Post Meridiana: Afternoon Essays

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W. Blackwood, 1895 - 356 pages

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Page 273 - The slender acacia would not shake One long milk-bloom on the tree ; The white lake-blossom fell into the lake, As the pimpernel dozed on the lea ; But the rose was awake all night for your sake, Knowing your promise to me ; The lilies and roses were all awake, They sighed for the dawn and thee.
Page 97 - And Tyrus did build herself a strong hold, and heaped up silver as the dust, and fine gold as the mire of the streets.
Page 162 - Charity suffereth long, and is kind ; charity envieth not ; charity vaunteth not itself, is not puffed up, Doth not behave itself unseemly, seeketh not her own, is, not easily provoked, thinketh no evil; Beareth all things, believeth all things, hopeth all things, endureth all things.
Page 173 - Forgiveness to the injured does belong ; But they ne'er pardon who have done the wrong.
Page 46 - Sound, sound the clarion, fill the fife ! To all the sensual world proclaim, One crowded hour of glorious life Is worth an age without a name.
Page 155 - Fathom the vast abyss of heavenly justice. Whatever is, is in its causes just, Since all things are by fate. But purblind man Sees but a part o' th' chain, the nearest links, His eyes not carrying to that equal beam That poises all above.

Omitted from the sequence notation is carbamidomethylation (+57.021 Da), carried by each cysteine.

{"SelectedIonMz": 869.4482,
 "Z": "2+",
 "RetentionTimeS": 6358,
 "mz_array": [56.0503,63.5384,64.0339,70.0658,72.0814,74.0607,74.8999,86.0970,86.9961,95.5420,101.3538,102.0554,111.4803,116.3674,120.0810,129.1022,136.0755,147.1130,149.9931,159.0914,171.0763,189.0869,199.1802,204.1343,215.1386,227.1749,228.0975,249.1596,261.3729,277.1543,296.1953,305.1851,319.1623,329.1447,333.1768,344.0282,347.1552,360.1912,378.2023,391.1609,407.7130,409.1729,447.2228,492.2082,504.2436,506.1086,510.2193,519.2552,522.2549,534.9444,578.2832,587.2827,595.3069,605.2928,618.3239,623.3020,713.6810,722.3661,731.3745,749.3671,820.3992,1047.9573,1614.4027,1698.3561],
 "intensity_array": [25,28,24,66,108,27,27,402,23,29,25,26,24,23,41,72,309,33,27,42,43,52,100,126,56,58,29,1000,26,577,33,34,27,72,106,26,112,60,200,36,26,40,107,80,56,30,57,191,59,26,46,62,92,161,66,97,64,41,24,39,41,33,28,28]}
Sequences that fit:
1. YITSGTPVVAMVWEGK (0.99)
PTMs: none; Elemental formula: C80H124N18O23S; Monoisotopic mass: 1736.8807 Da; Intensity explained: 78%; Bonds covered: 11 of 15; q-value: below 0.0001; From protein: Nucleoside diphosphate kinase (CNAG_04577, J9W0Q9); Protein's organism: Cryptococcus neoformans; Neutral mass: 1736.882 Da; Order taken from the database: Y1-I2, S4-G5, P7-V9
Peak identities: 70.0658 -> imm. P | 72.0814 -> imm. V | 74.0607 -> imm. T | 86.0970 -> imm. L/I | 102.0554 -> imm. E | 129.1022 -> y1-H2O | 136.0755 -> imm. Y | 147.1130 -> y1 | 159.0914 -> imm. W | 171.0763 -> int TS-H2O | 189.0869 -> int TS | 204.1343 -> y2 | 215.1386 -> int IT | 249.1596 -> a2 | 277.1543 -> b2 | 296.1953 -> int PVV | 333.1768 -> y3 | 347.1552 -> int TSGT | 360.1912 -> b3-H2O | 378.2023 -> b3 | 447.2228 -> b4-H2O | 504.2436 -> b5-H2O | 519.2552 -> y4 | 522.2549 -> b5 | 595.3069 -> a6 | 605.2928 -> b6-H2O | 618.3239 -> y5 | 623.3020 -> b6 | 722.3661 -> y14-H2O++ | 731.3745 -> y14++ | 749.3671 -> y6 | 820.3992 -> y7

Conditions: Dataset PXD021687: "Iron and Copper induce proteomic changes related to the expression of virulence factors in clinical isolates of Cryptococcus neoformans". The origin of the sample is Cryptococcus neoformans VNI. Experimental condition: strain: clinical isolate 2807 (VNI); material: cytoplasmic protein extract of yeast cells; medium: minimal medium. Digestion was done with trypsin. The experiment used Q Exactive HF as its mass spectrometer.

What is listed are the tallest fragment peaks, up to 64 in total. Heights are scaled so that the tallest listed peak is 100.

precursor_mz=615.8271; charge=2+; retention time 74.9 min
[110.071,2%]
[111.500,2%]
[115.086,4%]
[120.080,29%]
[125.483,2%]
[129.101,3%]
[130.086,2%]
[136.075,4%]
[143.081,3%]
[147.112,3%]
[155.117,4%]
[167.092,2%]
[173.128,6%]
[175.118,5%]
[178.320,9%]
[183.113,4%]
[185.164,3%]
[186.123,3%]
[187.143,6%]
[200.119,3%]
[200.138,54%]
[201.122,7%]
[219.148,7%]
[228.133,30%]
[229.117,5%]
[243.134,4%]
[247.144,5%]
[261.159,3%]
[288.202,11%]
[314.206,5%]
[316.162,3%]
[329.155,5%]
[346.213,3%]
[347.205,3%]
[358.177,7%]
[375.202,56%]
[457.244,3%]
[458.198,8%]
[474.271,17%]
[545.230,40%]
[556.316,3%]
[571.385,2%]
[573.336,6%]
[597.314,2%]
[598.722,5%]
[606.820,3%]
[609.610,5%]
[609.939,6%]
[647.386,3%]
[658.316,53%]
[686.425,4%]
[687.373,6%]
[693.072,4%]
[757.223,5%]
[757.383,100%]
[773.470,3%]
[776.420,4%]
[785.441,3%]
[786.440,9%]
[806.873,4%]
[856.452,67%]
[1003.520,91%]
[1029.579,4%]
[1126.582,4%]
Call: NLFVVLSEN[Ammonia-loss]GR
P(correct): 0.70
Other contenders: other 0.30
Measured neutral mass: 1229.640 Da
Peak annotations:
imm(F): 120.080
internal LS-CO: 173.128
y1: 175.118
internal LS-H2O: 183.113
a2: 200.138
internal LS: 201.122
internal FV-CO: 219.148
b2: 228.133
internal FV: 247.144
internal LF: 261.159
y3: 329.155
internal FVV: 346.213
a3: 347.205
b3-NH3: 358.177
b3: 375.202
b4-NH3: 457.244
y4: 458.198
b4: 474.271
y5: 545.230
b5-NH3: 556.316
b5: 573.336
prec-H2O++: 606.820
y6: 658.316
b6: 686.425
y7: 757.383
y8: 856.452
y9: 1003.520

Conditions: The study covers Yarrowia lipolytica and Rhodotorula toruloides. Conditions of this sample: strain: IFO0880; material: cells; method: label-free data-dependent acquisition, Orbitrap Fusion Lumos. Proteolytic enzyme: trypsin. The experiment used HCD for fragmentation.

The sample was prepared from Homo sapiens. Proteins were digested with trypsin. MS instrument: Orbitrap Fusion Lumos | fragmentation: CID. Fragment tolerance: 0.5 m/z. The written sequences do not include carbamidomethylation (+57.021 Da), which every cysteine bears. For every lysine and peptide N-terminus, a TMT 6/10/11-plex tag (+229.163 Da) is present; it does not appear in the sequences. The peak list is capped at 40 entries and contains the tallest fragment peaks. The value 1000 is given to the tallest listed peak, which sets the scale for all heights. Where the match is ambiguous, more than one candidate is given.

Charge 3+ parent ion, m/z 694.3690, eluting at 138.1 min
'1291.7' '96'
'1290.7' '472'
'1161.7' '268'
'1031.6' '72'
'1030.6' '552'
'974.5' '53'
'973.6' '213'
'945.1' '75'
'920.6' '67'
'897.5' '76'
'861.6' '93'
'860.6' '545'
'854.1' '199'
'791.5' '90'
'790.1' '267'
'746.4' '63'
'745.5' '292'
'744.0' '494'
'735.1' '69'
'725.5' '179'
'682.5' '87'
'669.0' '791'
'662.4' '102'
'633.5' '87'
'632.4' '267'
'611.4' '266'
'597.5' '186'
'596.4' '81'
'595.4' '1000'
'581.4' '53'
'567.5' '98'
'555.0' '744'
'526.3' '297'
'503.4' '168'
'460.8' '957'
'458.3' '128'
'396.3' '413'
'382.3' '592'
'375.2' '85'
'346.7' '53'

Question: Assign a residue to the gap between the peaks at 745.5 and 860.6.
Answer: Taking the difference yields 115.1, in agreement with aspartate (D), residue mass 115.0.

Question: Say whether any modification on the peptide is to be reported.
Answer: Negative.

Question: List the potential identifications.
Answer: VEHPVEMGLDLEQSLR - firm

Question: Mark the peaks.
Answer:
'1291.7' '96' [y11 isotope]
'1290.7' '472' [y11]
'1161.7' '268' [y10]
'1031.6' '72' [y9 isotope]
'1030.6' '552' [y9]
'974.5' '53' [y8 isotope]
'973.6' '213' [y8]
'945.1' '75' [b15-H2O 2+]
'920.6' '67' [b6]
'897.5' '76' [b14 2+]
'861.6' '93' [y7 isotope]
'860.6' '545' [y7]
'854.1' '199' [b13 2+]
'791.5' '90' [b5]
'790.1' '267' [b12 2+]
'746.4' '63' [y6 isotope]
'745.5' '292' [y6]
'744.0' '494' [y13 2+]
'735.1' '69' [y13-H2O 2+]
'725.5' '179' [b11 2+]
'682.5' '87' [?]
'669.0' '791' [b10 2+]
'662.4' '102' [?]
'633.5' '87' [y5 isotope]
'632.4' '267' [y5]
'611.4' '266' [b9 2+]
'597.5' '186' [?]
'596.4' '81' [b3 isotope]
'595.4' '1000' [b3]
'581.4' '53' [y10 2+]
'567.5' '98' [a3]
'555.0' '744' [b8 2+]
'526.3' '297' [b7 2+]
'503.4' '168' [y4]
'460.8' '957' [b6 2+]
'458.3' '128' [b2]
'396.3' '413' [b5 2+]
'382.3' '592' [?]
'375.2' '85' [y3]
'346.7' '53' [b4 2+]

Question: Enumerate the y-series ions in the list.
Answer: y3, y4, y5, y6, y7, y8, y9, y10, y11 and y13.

Page 273 - There has fallen a splendid tear From the passion-flower at the gate, She is coming, my dove, my dear; She is coming, my life, my fate. The red rose cries, "She is near, she is near ;" And the white rose weeps, "She is late;" The larkspur listens, "I hear, I hear;" And the lily whispers, "I wait.
Page 121 - Will's coffeehouse, where the wits (as they were called) used formerly to assemble ; that is to say, five or six men, who had writ plays, or at least prologues, or had share in a miscellany, came thither, and entertained one another with their trifling composures, in so important an air, as if they had been the noblest efforts of human nature, or that the fate of kingdoms depended on them...
Page 271 - Dis's waggon ! daffodils, That come before the swallow dares, and take The winds of March with beauty ; violets, dim, But sweeter than the lids of Juno's eyes, Or Cytherea's breath ; pale primroses, That die unmarried, ere they can behold Bright Phoebus in his strength, a malady Most incident to maids ; bold oxlips ; and The crown-imperial ; lilies of all kinds, The flower-de-luce being one ! O, these I lack, To make you garlands of; and, my sweet friend, To strew him o'er and o'er.
Page 161 - Is not a patron, My Lord, one who looks with unconcern on a man struggling for life in the water and, when he has reached ground, encumbers him with help? The notice which you have been pleased to take of my labours, had it been early, had been kind; but it has been delayed till I am indifferent and cannot enjoy it, till I am solitary and cannot impart it, till I am known and do not want it.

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